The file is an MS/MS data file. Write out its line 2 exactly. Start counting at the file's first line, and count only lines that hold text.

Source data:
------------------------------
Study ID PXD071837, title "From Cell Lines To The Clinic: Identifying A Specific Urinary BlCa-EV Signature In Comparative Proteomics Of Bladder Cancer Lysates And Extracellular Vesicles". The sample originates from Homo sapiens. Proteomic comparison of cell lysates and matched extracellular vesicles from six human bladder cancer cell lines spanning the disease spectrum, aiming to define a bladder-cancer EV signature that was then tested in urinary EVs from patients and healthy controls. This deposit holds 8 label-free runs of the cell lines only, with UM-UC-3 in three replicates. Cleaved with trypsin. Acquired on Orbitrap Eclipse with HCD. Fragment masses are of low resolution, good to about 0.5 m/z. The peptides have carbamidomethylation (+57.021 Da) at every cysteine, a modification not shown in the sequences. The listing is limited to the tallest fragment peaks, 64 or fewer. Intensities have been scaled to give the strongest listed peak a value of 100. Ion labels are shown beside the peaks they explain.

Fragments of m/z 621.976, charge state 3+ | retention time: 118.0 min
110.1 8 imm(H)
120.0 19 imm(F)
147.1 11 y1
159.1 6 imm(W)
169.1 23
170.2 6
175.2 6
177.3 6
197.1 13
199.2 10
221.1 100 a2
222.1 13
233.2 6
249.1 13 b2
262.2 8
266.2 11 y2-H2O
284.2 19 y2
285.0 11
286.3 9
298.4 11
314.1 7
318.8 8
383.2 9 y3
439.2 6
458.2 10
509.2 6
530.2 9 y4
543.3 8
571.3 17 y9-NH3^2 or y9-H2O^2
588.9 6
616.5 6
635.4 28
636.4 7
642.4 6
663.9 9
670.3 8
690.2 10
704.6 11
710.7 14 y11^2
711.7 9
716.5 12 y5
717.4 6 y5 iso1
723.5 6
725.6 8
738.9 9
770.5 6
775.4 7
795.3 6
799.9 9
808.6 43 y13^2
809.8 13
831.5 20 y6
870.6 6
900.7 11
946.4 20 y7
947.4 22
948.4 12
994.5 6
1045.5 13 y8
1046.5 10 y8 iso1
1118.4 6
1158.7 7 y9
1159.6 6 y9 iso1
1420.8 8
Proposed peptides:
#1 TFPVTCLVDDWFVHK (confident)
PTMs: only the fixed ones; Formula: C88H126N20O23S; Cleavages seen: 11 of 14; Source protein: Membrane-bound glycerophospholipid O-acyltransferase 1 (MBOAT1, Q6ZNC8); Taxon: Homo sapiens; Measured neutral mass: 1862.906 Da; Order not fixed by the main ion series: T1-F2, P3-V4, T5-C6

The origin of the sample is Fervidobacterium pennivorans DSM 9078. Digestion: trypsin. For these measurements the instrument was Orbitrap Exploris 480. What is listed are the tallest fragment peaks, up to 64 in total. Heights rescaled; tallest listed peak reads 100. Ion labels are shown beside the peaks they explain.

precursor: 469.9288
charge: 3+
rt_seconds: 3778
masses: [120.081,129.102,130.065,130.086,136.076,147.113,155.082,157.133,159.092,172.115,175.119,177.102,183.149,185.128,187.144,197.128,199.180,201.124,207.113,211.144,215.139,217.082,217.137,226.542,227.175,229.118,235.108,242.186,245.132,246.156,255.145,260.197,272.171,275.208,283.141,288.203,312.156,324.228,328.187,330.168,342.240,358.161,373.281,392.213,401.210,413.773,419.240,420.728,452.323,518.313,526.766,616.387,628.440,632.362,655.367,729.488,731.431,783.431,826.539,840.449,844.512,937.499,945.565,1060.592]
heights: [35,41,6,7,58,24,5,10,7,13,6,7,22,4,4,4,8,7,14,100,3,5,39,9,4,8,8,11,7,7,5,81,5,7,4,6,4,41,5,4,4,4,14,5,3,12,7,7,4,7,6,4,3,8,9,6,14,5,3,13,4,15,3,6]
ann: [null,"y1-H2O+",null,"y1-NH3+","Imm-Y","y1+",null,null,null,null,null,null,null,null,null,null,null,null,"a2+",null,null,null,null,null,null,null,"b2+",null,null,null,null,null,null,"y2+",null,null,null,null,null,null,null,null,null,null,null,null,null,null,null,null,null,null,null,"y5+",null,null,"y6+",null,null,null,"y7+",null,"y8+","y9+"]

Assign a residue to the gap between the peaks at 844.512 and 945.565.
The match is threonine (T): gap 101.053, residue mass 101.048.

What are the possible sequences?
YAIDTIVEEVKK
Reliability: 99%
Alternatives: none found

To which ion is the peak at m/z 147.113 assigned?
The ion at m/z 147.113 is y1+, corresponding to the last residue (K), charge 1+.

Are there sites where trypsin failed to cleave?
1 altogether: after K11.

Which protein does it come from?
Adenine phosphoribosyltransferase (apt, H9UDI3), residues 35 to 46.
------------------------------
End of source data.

Fragments of m/z 621.976, charge state 3+ | retention time: 118.0 min